Meanwhile, researchers studied how the monkeys’ brains came to a decision by studying the neural activity. If a symbol was tied to a reward it would be assigned a positive value. Conversely a symbol was assigned a negative value if it wasn’t associated to a reward. Together, these amounted to the accumulated evidence range which was represented in the neuron’s firing rate. The more reliable the symbols were, the larger the impact on the firing rate. So, just like in Turing’s test once a positive – or negative, for that matter – threshold was reached, the monkey would come to a decision. The findings appeared in the journal Neuron.

Shadlen believes it’s sensible to claim the human brain works much in the same way to come to a decision.

“It’s the basis of a very basic kind of rationality,” he says.

“They’re decisions like, ‘I’m going to pick up a book,’ or ‘I’m going to walk toward the left of the coffee table, not the right,’” Dr. Shadlen adds.

“We make lots of these decisions every day, and it turns out, we’re making them by using the laws of probability in a way that statisticians think is optimal.”

I think we all knew all along there’s an ‘enigma’ tucked inside our minds somewhere. Now we know you can break it – you just need the right code.

How cockroaches make democratic group decisions

For cockroaches, it seems, collaboration comes naturally: when 50 cockroaches are presented with 3 shelters which can only host 40 (each), they’ll split into two groups, leaving the third shelter empty. Basically, they find a way to split themselves equally, in a democratic fashion.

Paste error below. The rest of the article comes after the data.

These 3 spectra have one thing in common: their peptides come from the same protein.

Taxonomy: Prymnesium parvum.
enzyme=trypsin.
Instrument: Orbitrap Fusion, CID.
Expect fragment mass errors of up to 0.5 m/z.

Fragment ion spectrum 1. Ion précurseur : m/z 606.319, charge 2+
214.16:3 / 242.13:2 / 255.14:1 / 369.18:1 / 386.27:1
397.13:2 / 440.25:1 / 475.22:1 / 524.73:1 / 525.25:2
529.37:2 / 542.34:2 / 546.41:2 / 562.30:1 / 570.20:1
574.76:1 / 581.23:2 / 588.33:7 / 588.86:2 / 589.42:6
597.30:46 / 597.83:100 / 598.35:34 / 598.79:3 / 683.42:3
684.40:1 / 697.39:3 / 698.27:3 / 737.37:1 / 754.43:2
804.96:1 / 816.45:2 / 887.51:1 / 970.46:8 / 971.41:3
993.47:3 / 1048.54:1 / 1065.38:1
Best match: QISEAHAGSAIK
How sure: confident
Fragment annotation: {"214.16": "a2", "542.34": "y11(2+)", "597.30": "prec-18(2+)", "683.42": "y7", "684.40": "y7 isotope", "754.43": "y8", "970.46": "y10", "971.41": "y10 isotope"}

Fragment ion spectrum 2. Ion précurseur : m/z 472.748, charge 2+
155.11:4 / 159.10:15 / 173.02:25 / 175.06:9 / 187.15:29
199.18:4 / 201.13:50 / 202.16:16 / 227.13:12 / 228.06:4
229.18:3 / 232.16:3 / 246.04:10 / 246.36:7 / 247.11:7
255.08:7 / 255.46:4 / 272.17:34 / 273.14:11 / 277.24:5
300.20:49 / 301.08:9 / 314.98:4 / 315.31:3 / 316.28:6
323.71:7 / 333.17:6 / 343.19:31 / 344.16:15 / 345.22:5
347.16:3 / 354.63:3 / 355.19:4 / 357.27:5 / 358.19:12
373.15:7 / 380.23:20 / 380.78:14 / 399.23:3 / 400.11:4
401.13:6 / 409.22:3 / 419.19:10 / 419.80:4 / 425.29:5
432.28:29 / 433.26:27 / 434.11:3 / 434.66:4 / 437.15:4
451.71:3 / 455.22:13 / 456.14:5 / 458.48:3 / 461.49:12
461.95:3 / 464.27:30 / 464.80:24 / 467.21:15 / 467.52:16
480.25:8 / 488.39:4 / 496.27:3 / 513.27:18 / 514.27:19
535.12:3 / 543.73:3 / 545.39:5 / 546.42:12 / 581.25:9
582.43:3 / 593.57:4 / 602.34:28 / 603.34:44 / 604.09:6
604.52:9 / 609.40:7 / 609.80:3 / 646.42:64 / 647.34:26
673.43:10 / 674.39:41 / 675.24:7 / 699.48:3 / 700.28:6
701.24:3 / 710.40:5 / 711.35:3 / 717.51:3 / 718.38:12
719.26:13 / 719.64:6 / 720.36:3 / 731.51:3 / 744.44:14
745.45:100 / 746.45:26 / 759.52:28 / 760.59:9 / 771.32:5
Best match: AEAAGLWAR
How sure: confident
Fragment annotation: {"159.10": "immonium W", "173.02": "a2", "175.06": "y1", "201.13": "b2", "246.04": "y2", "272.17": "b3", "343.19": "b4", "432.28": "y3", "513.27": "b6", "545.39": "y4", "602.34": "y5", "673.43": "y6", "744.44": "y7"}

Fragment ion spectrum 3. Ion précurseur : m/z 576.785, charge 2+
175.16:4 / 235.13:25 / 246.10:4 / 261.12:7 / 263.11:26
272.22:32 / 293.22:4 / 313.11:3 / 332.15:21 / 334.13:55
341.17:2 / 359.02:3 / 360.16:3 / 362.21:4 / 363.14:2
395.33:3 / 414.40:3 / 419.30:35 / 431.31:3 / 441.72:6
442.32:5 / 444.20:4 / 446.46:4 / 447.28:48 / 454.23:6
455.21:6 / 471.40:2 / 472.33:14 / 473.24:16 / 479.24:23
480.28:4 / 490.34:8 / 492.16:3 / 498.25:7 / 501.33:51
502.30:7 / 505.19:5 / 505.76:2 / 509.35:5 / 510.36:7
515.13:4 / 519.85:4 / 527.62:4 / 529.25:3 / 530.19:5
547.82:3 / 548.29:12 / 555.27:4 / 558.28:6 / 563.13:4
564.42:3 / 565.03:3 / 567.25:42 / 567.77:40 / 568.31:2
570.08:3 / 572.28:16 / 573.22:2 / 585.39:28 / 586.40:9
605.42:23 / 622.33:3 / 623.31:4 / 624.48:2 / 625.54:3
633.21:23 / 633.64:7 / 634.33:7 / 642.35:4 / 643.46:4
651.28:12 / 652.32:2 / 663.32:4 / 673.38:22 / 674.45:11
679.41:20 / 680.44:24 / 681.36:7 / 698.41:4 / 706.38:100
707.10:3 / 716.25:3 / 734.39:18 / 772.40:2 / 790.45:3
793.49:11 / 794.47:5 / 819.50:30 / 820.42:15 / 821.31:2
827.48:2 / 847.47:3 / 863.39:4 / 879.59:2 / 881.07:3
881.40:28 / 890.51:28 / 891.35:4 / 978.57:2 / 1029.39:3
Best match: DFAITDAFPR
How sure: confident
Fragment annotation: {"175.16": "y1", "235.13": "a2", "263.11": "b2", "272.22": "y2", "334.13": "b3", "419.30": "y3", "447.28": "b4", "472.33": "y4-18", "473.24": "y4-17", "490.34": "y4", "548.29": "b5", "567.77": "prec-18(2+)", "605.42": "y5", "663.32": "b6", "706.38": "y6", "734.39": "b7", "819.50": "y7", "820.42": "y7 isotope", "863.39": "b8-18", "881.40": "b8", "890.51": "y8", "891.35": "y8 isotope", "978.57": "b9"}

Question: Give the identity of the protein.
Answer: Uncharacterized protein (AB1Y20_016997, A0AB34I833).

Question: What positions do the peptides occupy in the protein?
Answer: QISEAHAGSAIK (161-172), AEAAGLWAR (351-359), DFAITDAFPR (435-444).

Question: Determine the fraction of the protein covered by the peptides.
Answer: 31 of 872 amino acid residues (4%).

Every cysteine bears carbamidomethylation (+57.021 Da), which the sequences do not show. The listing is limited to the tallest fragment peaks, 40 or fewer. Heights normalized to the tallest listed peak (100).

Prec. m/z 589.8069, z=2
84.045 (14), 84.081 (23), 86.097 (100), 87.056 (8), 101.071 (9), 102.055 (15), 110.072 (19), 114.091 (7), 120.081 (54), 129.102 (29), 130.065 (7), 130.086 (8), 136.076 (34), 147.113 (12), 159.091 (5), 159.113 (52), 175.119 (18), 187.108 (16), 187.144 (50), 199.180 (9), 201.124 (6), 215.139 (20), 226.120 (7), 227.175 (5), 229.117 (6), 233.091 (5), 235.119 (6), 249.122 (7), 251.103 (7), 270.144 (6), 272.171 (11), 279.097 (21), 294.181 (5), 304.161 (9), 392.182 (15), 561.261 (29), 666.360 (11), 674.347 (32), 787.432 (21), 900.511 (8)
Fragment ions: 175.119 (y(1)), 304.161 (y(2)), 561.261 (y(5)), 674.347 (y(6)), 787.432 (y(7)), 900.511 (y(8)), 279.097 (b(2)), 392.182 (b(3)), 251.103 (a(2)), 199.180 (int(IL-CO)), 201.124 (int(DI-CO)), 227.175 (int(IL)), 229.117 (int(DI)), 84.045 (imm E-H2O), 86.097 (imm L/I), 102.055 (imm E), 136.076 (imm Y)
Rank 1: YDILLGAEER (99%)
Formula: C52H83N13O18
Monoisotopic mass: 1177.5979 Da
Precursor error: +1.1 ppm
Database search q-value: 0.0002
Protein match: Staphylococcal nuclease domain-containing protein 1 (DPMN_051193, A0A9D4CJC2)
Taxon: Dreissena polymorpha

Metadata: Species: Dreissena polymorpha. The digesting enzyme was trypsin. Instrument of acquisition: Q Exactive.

In cockroach groups, there are no members higher than others – everybody is equal, apparently. Thus, group decision making is simplified, leading to patterns which can be understood and studied. What makes it even more interesting is that cockroaches don’t make sounds, so they must therefore communicate without vocalizing.

“Cockroaches use chemical and tactile communication with each other,” says Dr José Halloy, who co-authored the research in the current Proceedings of the National Academy of Sciences. “They can also use vision,” says Halloy, a scientist in the Department of Social Ecology at the Free University of Brussels in Belgium. “When they encounter each other they recognise if they belong to the same colony thanks to their antennae that are ‘nooses’, that is, sophisticated olfactory organs that are very sensitive,” he says.

Halloy wanted to see how the cockroaches would behave when faced with a decision. He placed the insects in a dish that contained three shelters. Initially, the shelters could only host 40 insects each, so the 50 bugs decided to split equally – 25 into one, 25 into the other, leaving the third one empty. However, when the shelters were larger than 50, they all moved into just one shelter, showing that they make rational, democratic group decisions.

“Cockroaches are gregarious insects [that] benefit from living in groups. It increases their reproductive opportunities, [promotes] sharing of resources like shelter or food, prevents desiccation by aggregating more in dry environments, etc,” he says.”So what we show is that these behavioural models allow them to optimise group size.”

The way they behave is so basic and rational, that it can be quite predictable to model. Researchers hope to draw insights for other insects as well – and not only insects.

“It looks both at the mechanisms underlying decision-making by animals and how those mechanisms produce a distribution of animals amongst resource sites that optimizes their individual fitness,” says Dr David Sumpter, a University of Oxford zoologist.”Much previous research has concentrated on either mechanisms or optimality at the expense of the other.”

The study documenting this behavior was published in PNAS in 2006.